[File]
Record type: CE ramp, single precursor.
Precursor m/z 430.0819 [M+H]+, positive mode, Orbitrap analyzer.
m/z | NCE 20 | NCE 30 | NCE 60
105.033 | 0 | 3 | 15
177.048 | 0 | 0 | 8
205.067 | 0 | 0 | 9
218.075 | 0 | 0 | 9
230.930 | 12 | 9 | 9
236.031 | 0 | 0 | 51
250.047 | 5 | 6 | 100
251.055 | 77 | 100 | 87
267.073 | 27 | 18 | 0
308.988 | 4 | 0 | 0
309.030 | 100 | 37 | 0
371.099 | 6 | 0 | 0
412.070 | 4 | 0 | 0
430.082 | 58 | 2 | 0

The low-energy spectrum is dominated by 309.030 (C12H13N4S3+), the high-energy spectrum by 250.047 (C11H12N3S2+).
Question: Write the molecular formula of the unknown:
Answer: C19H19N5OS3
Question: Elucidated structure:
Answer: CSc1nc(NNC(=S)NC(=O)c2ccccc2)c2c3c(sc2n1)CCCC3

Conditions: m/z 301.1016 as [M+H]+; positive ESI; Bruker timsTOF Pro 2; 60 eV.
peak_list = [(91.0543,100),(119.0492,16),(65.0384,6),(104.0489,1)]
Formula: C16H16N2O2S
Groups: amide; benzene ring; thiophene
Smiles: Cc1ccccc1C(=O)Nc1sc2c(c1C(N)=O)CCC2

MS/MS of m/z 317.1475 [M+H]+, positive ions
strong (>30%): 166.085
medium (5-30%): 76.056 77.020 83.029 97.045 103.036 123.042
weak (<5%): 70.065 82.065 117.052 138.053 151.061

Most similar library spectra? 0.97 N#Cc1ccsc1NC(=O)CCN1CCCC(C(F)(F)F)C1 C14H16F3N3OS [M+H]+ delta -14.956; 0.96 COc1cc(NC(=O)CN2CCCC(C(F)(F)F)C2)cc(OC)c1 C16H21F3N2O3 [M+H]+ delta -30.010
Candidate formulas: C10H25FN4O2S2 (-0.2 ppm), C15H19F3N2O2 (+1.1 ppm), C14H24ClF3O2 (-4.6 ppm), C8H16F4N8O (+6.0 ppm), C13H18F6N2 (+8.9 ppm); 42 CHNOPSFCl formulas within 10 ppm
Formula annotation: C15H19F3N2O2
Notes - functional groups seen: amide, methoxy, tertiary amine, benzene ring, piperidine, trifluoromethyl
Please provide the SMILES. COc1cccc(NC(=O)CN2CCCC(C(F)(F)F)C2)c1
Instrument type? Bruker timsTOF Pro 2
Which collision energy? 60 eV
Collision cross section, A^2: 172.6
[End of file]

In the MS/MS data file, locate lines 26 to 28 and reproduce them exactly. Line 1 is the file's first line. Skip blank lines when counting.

Groups: amide; benzene ring; thiophene
Smiles: Cc1ccccc1C(=O)Nc1sc2c(c1C(N)=O)CCC2

MS/MS of m/z 317.1475 [M+H]+, positive ions